Students create fuel efficient car
Matthew Whitcomb, Jesse Albrecht and Shelby Schroeder, graduating seniors from Atwater-Cosmos-Grove City High School, spent part of their final semester creating an E85-fueled car.
They competed with the car at the Minnesota Corn Growers Association's annual Supermileage Car Challenge, held May 14-15 at the Brainerd International Raceway, where they placed fifth in their division.
While they didn't win, their car was one of the more noticeable cars on the racetrack, as it was painted white and completely decorated with multi-color duct tape.
"I got bored of watching the boys work on it, so I wrapped it in duct tape," Schroeder said.
To get to the point of decorating the car, Whitcomb, Albrecht and Schroeder had to put in hours of work on their car.
"We had to diagram it out first," Whitcomb said. "Then we started welding all the pieces together, and it sort of just turned out looking like it did."
On the day of the Supermileage Car Challenge, Albrecht said the car broke down four or five times before the team's luck kicked in.
"We looked bad out there at first," Whitcomb said. "Then it finally started to run."
Craig Dischinger, the instructor of the supermileage car class, said the E85 team had eight good runs before a shaky last run.
"That last run was sketchy," Albrecht said. "I was driving, and the car broke down close to the finish line, but I was still able to coast in."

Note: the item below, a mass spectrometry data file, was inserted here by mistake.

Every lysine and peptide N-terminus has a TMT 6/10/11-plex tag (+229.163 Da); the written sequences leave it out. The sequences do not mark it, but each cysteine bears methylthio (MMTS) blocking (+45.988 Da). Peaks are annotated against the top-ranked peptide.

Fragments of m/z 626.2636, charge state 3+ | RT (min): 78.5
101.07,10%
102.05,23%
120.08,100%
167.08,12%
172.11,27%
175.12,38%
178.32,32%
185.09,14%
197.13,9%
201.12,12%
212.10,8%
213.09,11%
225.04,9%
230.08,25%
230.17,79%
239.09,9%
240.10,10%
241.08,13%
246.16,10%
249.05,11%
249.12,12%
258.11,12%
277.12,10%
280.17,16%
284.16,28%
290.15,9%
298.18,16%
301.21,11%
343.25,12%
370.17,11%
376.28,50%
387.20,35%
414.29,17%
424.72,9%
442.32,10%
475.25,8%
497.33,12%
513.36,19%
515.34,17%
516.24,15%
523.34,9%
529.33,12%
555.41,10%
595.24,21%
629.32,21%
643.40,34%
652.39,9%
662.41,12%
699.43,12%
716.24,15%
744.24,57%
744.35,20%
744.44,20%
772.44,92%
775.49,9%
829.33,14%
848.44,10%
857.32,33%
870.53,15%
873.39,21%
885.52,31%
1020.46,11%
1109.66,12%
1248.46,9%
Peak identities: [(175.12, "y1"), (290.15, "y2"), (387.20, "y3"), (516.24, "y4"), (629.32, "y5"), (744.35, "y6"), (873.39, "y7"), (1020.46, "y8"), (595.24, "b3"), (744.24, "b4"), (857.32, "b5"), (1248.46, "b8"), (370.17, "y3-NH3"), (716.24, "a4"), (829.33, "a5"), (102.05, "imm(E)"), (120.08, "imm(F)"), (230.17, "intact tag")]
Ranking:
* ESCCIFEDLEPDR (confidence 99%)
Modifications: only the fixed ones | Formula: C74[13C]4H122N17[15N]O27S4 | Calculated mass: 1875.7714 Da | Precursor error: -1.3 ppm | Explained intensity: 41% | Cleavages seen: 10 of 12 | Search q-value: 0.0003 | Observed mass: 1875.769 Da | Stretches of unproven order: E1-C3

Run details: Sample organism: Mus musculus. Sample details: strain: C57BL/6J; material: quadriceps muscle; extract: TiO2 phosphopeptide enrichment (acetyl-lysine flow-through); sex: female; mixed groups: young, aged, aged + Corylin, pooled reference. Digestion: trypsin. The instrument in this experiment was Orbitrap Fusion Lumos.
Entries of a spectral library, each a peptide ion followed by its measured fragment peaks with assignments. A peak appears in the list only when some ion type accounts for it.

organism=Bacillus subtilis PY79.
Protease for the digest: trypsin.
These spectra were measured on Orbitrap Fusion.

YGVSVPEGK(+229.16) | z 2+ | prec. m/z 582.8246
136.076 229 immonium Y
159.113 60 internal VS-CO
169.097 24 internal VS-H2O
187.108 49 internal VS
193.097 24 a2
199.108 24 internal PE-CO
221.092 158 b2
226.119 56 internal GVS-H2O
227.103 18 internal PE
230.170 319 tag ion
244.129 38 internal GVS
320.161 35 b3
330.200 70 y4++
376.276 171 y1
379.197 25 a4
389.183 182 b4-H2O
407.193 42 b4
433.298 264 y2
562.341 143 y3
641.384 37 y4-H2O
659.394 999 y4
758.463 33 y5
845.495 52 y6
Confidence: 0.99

Dischinger said that final run was the team's best time and best gas mileage, helping the team finish fifth out of 11 cars in the E85 division.
This was both Whitcomb and Albrecht's first year in the Supermileage Car Challenge, but it was Schroeder's second year. Schroeder said she did it again because she found it interesting last year. Whitcomb said it taught him some good lessons.
"Staying motivated is important," he said. "Don't give up, even if your car breaks down."
Dischinger said ACGC offers the supermileage car class because the students showed interest.
"We get to teach them about supermileage, fuel economy and aerodynamics," Dischinger said. "We're also able to apply the things they're learning in other classes, so there's that real world application. The kids think it's fun, but they're learning a ton."
Students also put their people skills to the test by working in groups that they wouldn't necessarily choose for themselves and learn about the science of alternative fuels versus regular fuel, Dischinger said.
ACGC's supermileage car class is completely funded by community sponsors, without whom the class wouldn't be possible, Dischinger said.